GAY men over 55 are being encouraged to take part in a new study which aims to see whether living with HIV changes the way people age.

The Kirby Institute at the University of NSW is looking for hundreds of HIV-negative men from across Victoria, Queensland and NSW to take part in the research that is part of the Australian Positive and Peers Longevity Evaluation Study (APPLES) program.

[showads ad=MREC]The APPLES study is looking at whether being HIV-positive increases the risk of age-related ailments, such as cardiovascular disease, cancer, liver and bone disease.

The Kirby Institute’s Dr Kathy Petoumenous, who is leading the study, said advances in HIV medicine meant aging was now a vital area to research.

“In the current era of effective HIV treatments, HIV-positive people are living longer and healthier lives, but they appear to be at higher risk of age-related illnesses compared with HIV-negative people,” she said.

“The important question we are trying to answer is whether being HIV-positive increases risk of illness, or whether the differences seen between HIV-positive and HIV-negative individuals are caused by other factors, such as lifestyle, diet or other health conditions.”

The outcomes from the research will be used to guide advocacy and care programs for older HIV-positive men.

Researchers, who say they already have enough HIV-positive men in the study, are asking HIV-negative volunteers to provide a blood sample and discuss their clinical history in detail as well as their health and lifestyle.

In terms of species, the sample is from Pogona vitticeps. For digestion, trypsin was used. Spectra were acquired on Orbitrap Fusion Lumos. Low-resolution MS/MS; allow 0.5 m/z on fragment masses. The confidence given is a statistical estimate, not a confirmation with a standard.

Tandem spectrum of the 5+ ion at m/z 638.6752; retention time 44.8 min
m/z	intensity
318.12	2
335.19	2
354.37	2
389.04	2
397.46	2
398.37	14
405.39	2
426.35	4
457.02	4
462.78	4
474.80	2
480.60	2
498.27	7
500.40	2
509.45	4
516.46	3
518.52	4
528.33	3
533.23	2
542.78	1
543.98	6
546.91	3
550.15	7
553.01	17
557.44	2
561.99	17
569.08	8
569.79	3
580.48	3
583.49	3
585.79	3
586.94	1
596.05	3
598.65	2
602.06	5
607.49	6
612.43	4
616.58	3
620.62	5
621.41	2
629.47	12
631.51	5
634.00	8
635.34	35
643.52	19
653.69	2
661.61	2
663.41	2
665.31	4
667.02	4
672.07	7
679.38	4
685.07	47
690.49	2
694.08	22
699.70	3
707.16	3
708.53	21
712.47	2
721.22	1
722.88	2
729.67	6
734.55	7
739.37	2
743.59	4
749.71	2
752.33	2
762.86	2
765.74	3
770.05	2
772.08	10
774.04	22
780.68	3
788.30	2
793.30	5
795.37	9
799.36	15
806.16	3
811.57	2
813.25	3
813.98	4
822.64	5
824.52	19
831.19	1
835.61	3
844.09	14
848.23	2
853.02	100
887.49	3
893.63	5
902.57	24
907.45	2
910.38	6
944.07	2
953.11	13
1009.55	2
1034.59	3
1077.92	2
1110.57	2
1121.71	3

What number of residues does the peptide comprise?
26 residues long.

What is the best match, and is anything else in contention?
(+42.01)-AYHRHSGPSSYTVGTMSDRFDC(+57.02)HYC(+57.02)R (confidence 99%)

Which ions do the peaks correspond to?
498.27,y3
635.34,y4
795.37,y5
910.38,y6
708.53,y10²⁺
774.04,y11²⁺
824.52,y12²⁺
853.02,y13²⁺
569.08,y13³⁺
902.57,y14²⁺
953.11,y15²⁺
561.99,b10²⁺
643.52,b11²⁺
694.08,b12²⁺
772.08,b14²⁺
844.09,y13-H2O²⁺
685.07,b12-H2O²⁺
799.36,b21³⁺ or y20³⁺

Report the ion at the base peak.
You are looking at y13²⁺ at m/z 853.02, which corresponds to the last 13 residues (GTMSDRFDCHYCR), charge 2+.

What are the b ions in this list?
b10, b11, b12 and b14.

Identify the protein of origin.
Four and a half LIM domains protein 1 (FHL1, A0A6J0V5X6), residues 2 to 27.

Meanwhile, $15,000 is up for grabs to help fund projects looking into how LGBTI people can be encouraged to stay healthy in mind and body as they age.

The Gay and Lesbian Foundation of Australia (GALFA) and the Sidney Myer Fund are calling for submissions from organisations with ideas about how the physical and emotional well-being of older LGBTI people can be supported as well as initiatives to encourage independent living and inter-generational support.

GALFA treasurer Ian Gould said previous funding rounds had supported a project looking at how carers can better engage with LGBTI people and an online service aimed at combating isolation and loneliness amongst the elderly.

“Older LGBTI people can find it difficult to adjust to aged care because often they would only have been out to an inner circle of friends but in aged care that line between private life and public life becomes more blurred,” Gould told the Star Observer.

He added that LGBTI people going into aged care facilities might have concerns about being out to staff and fellow residents and so might be discouraged from talking about their lives or putting up photos of loved ones.

“Ageing amongst the GLBTI community hasn’t had much focus and we want to fund groups to help find solutions,” he said.

Details of the GALFA grants can be found on the organisation’s website.

More information on the APPLES study and where you can register to take part can be found at the APPLES website.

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